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Daily Catholic Question

Properly addressing a cardinal

Why do we say 'John Cardinal Smith' and not 'Cardinal John Smith'?

According to Jerrold M. Packard, author of Peter's Kingdom Inside the Papal City, cardinals insert "Cardinal" in the middle of their name because Pope Urban VIII (1644) felt the honor of being appointed cardinal was so great that the title should become part of the person's name itself rather than merely a prefix.

Packard says that this form is becoming unfashionable but is still used on official papal documents. It was the same Urban VIII who gave cardinals the unique style Eminence. Packard states that "Cardinal" is a title and "Eminence" a style. Webster's dictionary calls "Eminence" a title.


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Tuesday, January 1, 2013
Daily Catholic Question for 12/31/2012 Daily Catholic Question for 1/2/2013


Visitation: This is a fairly late feast, going back only to the 13th or 14th century. It was established widely throughout the Church to pray for unity. The present date of celebration was set in 1969 in order to follow the Annunciation of the Lord (March 25) and precede the Nativity of John the Baptist (June 24).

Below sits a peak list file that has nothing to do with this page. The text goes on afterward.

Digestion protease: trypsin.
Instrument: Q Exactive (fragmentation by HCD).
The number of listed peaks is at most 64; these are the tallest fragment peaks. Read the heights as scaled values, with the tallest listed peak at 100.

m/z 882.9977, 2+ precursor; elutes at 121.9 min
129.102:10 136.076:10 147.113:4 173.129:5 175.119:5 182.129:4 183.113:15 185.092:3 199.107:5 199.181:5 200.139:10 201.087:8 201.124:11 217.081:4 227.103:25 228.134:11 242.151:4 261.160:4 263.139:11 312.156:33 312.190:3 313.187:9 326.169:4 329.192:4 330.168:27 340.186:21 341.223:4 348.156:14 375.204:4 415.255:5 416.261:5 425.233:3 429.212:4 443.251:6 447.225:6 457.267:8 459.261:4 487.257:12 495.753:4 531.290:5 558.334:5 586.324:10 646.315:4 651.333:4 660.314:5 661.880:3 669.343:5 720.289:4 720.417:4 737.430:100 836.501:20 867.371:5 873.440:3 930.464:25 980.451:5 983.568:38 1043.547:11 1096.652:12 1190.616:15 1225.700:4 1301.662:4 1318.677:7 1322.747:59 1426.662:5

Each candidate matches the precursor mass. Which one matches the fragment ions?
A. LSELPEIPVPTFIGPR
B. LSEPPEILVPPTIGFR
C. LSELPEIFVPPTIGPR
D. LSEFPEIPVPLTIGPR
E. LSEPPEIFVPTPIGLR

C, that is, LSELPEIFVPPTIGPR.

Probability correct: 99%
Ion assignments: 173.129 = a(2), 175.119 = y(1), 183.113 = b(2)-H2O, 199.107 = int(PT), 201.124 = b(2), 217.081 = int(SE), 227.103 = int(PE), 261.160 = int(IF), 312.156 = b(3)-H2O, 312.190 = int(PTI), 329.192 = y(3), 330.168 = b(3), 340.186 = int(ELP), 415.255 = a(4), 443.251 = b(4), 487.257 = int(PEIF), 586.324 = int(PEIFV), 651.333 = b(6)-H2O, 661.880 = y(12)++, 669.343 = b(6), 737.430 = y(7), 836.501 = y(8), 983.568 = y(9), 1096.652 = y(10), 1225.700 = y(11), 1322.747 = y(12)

<p>Like most feasts of Mary, it is closely connected with Jesus and his saving work. The more visible actors in the visitation drama (see Luke 1:39-45) are Mary and Elizabeth. However, Jesus and John the Baptist steal the scene in a hidden way. Jesus makes John leap with joy—the joy of messianic salvation. Elizabeth, in turn, is filled with the Holy Spirit and addresses words of praise to Mary—words that echo down through the ages. </p><p>It is helpful to recall that we do not have a journalist’s account of this meeting. Rather, Luke, speaking for the Church, gives a prayerful poet’s rendition of the scene. Elizabeth’s praise of Mary as “the mother of my Lord” can be viewed as the earliest Church’s devotion to Mary. As with all authentic devotion to Mary, Elizabeth’s (the Church’s) words first praise God for what God has done to Mary. Only secondly does she praise Mary for trusting God’s words. </p><p>Then comes the Magnificat (Luke 1:46-55). Here Mary herself (like the Church) traces all her greatness to God.</p> American Catholic Blog Someone once told Pope Francis that his words had inspired him to give a lot more to the poor. Pope Francis’s response was to challenge the man not to just give money, but to roll up his sleeves, get his hands dirty, and actually reach out and help.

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